By: Dhanush Arun
January 11, 2021 – Capstone believes the European Commission’s Single-Use Plastic Directive (SUP)—effective July 2021—signals a growing trend toward stricter packaging regulations that will lower demand for single-use plastics in the European Union, developments we believe the market is underappreciating. We believe this will lead to a reduction in polymers used in the manufacturing of plastics such as polyethylene and polypropylene. Capstone believes the SUP Directive and the likely risk that EU Member States such as France will implement more stringent regulations than the directive requires will negatively impact the stock performance of European-exposed manufacturers Dow Inc. (DOW), trading at $59/share (+12% YoY) and LyondellBasell Industries (LYB), trading at $97/share (+6%YoY) at the time of writing.
We believe the SUP Directive, which the European Parliament and Council adopted in May 2019, is likely to weaken demand for single-use plastics, which will impede demand for polymers such as polyethylene and polypropylene resins that are used in their production. The directive aims to ban certain single-use plastics, such as cutlery, plates, straws, and cotton buds in Europe from July 3, 2021. Beginning July 3, 2024, the directive also introduces collection measures and design requirements for plastic bottles, including a recycling collection target of 90% for plastic bottles by 2029. From December 31, 2024, the directive will require plastic producers to cover their products’ waste management costs.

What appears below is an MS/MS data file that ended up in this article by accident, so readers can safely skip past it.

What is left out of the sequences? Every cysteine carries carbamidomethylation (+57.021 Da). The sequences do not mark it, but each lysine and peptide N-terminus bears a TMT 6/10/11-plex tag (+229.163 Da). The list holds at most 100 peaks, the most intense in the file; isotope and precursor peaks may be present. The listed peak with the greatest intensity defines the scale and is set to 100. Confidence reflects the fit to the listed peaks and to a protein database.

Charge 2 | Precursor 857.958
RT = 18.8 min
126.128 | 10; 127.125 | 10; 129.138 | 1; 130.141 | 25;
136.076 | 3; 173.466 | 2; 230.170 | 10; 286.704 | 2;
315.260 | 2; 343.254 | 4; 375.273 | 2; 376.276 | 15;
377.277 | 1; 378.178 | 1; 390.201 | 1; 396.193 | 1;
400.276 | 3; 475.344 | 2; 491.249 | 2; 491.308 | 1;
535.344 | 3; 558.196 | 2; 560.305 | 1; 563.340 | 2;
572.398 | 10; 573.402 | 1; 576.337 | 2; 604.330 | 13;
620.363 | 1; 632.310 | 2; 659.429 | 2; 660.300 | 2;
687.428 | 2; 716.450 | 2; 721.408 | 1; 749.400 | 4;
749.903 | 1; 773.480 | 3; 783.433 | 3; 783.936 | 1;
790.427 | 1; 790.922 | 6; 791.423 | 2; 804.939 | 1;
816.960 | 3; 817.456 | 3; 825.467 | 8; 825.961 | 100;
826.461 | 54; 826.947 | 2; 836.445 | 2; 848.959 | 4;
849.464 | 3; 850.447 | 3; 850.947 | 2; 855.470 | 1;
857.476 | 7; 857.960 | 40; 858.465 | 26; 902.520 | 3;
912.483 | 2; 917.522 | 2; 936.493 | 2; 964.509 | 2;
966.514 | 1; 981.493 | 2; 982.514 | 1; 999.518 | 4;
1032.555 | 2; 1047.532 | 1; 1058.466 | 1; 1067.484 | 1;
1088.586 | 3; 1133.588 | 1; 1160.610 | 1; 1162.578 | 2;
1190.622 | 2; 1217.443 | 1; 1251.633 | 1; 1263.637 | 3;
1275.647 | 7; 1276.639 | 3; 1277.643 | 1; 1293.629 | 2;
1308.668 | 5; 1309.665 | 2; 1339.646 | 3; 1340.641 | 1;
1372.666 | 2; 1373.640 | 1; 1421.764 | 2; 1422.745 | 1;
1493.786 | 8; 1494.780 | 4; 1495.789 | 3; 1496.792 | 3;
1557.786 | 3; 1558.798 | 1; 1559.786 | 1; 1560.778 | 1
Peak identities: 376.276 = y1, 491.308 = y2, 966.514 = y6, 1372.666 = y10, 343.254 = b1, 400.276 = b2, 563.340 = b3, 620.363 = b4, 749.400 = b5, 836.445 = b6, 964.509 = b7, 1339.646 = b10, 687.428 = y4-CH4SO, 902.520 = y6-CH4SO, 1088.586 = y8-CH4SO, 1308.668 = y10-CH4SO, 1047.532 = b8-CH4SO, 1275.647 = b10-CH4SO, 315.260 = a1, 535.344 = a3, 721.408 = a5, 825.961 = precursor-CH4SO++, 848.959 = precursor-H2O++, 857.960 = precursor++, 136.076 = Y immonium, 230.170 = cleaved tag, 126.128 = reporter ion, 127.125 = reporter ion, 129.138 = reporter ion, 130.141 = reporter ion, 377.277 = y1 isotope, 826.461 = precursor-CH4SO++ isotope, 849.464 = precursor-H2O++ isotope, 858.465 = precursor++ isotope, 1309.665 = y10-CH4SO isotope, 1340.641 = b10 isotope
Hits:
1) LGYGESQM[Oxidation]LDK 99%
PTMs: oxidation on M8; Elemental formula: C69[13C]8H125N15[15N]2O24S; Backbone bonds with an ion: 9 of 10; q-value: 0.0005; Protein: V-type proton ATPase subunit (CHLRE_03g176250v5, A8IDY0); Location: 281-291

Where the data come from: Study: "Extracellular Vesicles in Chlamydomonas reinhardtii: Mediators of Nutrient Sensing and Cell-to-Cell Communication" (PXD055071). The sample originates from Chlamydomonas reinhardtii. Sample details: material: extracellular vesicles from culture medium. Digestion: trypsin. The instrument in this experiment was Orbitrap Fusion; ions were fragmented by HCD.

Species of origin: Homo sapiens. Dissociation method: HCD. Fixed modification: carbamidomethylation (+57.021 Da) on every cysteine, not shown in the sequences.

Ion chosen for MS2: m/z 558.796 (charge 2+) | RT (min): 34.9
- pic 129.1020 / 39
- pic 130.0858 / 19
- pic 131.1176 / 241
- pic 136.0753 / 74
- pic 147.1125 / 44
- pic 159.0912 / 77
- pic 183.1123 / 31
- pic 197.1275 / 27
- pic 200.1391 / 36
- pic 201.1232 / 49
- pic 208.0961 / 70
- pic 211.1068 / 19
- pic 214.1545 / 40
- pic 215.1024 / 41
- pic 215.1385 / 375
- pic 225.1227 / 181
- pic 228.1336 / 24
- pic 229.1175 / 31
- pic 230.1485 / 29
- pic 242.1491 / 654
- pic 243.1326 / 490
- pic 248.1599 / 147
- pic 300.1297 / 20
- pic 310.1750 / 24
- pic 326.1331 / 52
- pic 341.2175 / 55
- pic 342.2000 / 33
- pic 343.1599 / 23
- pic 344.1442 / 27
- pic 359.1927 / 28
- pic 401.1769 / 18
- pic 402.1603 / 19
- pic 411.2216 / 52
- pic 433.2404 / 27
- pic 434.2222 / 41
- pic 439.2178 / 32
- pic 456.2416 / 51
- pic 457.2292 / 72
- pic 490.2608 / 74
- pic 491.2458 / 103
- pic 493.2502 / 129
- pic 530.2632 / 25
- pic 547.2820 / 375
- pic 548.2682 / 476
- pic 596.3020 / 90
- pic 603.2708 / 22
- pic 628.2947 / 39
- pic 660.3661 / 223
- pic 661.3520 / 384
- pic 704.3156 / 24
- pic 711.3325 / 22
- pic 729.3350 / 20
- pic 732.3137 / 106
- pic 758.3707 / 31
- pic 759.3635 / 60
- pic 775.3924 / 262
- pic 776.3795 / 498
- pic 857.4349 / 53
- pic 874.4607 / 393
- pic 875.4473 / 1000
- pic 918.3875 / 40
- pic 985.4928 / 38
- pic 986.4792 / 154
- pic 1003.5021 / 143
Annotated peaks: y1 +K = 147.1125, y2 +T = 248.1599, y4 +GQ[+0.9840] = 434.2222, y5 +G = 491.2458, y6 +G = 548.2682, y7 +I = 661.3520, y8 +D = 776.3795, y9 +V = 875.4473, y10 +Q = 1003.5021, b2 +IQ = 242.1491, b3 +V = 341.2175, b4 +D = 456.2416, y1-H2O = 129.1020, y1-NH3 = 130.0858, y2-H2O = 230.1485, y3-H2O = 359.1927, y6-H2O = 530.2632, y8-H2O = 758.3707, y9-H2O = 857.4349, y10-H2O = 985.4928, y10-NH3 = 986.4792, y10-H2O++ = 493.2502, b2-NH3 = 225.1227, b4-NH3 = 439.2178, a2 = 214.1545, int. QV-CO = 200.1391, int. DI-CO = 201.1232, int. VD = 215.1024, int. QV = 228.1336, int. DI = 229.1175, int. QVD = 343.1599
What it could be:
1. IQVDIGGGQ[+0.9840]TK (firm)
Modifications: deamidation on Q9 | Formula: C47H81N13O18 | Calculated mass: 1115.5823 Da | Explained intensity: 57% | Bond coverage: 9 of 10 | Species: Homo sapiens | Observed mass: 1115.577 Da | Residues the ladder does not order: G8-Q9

Implementation risks: The implementation of the SUP Directive among European countries has been varied. The UK and Germany have taken steps to implement the directive, but other countries such as Poland, Cyprus, and Bulgaria have not yet started legal implementation. France has already implemented measures beyond the SUP Directive’s requirements, with a target of 100% recycled plastic by 2025 and a ban on all single-use plastic by 2040. Capstone believes if other countries decide to follow France’s lead, this would result in further headwinds for the industry. Italy, for example, has included a ban on plastic cups in its draft SUP legislation.
Effects of COVID-19 on plastic: Capstone believes the SUP Directive’s immediate effect has been partially negated because of COVID-19, which has challenged national government priorities and spurred production of single-use plastics for hygienic and medical reasons. A key argument from members of the industry is plastic has become more necessary due to hygiene concerns, pointing to the rise in plastic production in the form of personal protective equipment (PPE) and medical supplies. In addition, some national governments, including the UK, have delayed implementing the EU’s requirements, arguing that businesses must recover from the effects of the pandemic before more restrictions are introduced. Lasting behavioral and structural changes to the market as a result of the pandemic could mitigate some of the downside risk to plastic demand and present a risk to our overall thesis.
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